Grungy to Gleaming. Before. After taking pictures of her space, homeowner and Houzz contributor Becky Harris thought her bathroom looked cluttered and even grungy — especially the old shower stall. After. The patterned floor tile inspired the rest of the bathroom you see here. She updated the tub, shower, wall paint and vanity countertop, and splurged on a beaded chandelier. Harris worked with her brother, who owns a construction company, to make her design vision a reality. She had her challenges during this bathroom project, but she also had fun, learned a lot and got the bathroom features she wanted.
Sad to Happy – Before. An unfinished bathroom in the basement rarely got used, as it only had a working sink and this towel bar. After. A finished bathroom, complete with a shower, makes use of a once-forgotten part of the family’s home. Interior designer Melissa Cooley and project developer TJ Monahan of Case Design/Remodeling took cues from the rest of the family’s home and gave them a streamlined bathroom with a yellow accent. To make the small space feel more open, the design team installed a floating vanity.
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your remodeling budget – Life is full of the unexpected. That’s why most people have an emergency fund. Too often people look at the money sitting in their emergency fund and decide to include it in their remodeling budget. This is a mistake. Remodeling projects are a favorite for Murphy ’s Law. If you decide to invest your emergency fund in your remodeling project, you all but guarantee something will go wrong in the middle of the project that’ll drain that fund and leave you with a half re-finished bathroom.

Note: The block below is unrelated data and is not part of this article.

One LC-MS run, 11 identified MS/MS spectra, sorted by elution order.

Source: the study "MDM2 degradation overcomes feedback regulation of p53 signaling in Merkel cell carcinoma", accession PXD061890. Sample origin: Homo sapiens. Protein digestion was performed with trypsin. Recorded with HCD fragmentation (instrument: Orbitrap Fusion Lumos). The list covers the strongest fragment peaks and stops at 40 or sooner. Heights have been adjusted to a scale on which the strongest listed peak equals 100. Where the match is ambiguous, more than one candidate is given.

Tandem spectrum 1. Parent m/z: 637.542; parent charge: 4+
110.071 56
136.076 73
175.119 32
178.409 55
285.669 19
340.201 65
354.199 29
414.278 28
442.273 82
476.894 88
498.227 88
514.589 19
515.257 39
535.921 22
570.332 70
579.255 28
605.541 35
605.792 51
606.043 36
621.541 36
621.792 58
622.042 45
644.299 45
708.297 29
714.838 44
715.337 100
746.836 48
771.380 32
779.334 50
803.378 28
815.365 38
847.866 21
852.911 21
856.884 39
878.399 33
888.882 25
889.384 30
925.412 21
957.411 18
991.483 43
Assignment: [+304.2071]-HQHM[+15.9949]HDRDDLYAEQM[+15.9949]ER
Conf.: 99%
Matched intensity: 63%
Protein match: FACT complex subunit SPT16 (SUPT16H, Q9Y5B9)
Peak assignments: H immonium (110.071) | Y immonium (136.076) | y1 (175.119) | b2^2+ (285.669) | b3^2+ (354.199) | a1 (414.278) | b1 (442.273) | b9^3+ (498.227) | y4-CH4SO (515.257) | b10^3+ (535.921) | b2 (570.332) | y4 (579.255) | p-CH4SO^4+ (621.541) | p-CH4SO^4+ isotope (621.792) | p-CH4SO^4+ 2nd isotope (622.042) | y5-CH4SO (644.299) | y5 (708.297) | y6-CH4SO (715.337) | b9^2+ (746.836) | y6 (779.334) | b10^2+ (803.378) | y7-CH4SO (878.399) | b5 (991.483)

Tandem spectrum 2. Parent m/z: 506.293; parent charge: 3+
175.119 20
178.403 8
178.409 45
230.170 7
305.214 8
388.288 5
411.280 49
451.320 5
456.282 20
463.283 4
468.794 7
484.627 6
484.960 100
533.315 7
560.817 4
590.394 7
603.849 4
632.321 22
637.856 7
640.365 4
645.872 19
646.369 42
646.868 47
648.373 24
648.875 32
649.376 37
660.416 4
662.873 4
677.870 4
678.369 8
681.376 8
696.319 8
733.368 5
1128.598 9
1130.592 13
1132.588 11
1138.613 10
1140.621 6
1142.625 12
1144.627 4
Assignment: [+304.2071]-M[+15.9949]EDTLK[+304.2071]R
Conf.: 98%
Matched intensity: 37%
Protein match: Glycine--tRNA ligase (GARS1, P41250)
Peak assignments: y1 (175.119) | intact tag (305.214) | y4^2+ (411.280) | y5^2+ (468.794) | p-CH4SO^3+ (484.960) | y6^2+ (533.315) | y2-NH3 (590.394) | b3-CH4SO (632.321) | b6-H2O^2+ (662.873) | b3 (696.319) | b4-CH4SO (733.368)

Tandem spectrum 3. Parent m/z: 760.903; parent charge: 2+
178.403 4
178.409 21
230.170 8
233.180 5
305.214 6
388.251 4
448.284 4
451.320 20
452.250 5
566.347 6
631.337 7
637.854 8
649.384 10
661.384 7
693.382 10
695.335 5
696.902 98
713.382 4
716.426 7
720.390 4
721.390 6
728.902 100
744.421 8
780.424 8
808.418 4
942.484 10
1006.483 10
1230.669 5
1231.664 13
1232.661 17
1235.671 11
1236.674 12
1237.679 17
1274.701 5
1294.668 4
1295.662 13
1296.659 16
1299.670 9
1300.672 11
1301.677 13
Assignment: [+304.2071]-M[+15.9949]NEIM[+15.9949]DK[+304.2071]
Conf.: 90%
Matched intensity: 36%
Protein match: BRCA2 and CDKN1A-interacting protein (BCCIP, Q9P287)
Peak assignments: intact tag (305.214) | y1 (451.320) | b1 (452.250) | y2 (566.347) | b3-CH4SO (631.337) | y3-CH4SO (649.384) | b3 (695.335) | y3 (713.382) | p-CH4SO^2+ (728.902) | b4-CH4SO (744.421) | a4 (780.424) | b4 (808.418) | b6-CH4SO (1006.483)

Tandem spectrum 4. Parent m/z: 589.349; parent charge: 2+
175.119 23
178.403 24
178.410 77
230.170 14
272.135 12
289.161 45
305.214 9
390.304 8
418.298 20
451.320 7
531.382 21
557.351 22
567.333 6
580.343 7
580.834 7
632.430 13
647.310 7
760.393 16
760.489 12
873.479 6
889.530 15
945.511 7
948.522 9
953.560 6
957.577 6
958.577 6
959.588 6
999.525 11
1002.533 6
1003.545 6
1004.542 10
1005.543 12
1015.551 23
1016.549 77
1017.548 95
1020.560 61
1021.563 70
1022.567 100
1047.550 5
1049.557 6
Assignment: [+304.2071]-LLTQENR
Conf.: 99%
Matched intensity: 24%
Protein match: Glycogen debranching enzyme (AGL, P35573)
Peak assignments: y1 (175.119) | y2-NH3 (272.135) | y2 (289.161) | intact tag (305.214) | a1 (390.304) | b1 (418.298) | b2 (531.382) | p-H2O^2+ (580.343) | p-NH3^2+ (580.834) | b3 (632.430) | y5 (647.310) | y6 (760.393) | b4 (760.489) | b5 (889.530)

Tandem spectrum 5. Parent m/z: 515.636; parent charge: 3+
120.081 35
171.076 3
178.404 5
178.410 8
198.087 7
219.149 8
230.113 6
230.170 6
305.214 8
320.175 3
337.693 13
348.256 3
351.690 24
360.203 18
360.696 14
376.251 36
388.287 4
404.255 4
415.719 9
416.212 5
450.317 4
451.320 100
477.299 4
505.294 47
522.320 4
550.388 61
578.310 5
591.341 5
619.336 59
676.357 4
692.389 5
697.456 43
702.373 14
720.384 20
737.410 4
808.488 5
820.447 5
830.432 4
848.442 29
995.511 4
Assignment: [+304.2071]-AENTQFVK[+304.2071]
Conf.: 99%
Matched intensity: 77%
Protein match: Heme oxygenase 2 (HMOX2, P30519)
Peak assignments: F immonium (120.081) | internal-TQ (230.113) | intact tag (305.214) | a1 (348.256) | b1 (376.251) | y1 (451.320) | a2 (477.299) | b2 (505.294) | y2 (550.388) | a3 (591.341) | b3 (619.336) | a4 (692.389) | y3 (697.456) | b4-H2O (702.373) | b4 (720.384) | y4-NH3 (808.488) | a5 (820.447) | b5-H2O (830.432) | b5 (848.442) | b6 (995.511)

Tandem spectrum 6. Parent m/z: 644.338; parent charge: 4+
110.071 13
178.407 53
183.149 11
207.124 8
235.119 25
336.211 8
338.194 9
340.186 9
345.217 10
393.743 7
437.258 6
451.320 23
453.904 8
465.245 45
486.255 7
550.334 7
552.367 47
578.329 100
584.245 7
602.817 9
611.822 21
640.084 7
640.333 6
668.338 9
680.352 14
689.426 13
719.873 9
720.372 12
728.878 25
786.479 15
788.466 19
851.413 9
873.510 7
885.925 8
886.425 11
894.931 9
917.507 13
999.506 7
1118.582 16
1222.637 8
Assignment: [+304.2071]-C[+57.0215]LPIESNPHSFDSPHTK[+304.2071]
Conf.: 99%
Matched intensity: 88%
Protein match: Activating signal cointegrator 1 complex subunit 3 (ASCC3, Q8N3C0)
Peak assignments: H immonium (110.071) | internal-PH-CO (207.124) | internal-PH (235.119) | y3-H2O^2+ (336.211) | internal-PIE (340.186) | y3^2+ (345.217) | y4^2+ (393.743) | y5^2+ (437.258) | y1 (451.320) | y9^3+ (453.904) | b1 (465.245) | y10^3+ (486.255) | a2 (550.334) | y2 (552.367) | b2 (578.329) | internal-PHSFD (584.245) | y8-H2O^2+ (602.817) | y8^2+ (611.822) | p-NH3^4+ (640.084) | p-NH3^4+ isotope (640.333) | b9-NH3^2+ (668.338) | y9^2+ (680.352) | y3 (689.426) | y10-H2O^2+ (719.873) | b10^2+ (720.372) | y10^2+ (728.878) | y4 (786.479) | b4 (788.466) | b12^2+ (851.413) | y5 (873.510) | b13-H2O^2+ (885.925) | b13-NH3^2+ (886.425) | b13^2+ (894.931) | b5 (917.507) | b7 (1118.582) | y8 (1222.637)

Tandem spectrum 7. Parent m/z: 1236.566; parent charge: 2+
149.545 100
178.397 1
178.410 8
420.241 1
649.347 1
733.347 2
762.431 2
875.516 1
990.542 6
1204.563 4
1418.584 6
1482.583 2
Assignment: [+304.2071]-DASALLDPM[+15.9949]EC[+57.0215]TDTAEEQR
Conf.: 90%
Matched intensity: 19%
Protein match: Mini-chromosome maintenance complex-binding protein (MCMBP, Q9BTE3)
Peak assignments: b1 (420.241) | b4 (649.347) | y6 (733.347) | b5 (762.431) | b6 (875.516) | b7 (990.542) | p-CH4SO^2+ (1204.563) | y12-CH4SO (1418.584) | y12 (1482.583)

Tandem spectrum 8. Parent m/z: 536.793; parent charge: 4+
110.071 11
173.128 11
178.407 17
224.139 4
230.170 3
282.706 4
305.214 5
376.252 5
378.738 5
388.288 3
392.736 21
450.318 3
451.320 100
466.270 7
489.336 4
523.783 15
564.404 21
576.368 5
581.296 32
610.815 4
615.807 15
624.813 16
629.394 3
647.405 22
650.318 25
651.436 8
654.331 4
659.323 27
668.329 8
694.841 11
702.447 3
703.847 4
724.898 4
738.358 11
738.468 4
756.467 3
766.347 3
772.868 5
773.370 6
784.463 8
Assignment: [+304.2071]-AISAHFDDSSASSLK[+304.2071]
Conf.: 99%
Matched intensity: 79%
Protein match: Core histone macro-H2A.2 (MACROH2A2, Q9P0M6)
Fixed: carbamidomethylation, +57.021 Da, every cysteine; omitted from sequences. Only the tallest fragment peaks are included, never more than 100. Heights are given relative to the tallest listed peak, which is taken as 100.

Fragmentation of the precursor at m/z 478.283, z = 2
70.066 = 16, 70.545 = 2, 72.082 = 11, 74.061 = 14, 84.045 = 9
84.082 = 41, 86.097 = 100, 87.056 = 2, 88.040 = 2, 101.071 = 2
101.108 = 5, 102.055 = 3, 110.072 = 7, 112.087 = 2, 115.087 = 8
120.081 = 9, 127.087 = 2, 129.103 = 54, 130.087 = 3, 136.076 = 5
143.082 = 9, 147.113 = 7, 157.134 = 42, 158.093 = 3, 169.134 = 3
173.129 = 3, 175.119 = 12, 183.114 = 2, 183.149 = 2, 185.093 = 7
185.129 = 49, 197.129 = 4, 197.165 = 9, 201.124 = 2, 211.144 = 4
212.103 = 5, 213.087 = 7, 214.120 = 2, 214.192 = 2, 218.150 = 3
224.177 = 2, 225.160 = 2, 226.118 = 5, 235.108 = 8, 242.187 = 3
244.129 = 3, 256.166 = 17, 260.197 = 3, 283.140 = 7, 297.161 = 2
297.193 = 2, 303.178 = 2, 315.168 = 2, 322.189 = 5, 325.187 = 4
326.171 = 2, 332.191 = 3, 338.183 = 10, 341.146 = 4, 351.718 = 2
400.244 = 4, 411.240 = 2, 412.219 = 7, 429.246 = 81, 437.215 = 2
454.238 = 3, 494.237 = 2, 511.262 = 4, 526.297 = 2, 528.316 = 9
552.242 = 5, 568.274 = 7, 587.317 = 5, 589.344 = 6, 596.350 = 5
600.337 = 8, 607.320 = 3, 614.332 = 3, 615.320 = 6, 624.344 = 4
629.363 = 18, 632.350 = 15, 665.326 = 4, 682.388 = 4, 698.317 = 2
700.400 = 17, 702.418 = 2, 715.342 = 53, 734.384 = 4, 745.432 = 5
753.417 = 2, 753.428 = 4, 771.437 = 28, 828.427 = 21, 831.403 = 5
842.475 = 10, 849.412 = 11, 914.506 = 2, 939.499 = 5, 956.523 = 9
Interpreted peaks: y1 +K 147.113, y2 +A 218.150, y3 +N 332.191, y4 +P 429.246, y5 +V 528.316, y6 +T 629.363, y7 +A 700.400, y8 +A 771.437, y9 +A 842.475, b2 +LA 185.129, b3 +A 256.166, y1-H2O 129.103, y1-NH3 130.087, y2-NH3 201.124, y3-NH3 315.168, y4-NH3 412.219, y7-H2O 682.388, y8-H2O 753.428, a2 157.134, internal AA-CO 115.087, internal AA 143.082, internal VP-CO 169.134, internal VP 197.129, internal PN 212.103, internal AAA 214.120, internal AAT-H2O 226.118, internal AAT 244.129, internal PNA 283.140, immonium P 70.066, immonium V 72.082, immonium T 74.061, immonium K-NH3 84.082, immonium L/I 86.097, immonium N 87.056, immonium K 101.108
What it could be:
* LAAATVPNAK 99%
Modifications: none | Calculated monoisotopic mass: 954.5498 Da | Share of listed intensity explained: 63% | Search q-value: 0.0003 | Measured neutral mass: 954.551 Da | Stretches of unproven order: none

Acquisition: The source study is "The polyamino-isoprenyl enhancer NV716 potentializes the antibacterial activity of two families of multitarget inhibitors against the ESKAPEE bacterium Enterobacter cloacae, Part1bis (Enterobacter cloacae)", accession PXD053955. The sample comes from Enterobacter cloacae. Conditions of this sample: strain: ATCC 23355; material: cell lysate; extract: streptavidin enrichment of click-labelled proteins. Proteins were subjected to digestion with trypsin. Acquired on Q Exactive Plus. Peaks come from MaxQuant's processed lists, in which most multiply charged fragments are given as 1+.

Like fashion or furniture, remodeling bathroom follows trends. Functionality and innovation in style sweep the nation. Trends keep changing within weeks or months rather than a year or two as they used to. This hardly gives trend conscious homeowners who are planning to start a bathroom remodeling project, the time to catch their breath. So what’s new now? What’s in, and what’s out?
Closed-In to Spacious – Before. The owners thought the existing 1980s style didn’t do enough to complement the beautiful views outside the window. And they didn’t love the dark shower stall or the laminate countertop. After. The new custom floating vanity made from walnut instantly catches the eye. Designer Rachelle Gervais complemented the vanity with a walnut-framed mirror that reflects light from the window and skylight throughout the room. To the right, Gervais replaced the shower stall with a glass one, which keeps the room feeling open and lets the homeowners take in the grand view while they shower.